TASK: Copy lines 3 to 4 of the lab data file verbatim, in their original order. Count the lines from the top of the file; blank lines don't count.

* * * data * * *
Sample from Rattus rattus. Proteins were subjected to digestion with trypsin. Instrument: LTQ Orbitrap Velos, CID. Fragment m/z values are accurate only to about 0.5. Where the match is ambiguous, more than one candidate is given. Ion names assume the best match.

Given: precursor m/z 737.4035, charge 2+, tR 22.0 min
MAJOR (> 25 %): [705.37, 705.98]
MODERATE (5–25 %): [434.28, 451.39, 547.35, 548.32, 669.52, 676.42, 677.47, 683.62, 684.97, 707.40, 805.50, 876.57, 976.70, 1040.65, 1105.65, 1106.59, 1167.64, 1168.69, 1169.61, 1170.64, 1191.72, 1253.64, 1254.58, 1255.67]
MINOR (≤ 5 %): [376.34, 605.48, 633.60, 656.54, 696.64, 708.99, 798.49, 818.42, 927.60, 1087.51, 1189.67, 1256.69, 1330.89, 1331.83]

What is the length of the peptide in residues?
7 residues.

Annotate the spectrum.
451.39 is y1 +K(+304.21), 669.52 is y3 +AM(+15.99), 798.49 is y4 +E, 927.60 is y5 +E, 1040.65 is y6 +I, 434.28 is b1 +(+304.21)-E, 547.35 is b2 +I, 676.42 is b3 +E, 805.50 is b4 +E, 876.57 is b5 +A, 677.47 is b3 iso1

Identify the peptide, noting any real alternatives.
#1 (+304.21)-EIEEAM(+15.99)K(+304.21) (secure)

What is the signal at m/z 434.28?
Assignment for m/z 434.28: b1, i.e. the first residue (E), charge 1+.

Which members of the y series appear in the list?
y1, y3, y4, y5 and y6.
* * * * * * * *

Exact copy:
MAJOR (> 25 %): [705.37, 705.98]
MODERATE (5–25 %): [434.28, 451.39, 547.35, 548.32, 669.52, 676.42, 677.47, 683.62, 684.97, 707.40, 805.50, 876.57, 976.70, 1040.65, 1105.65, 1106.59, 1167.64, 1168.69, 1169.61, 1170.64, 1191.72, 1253.64, 1254.58, 1255.67]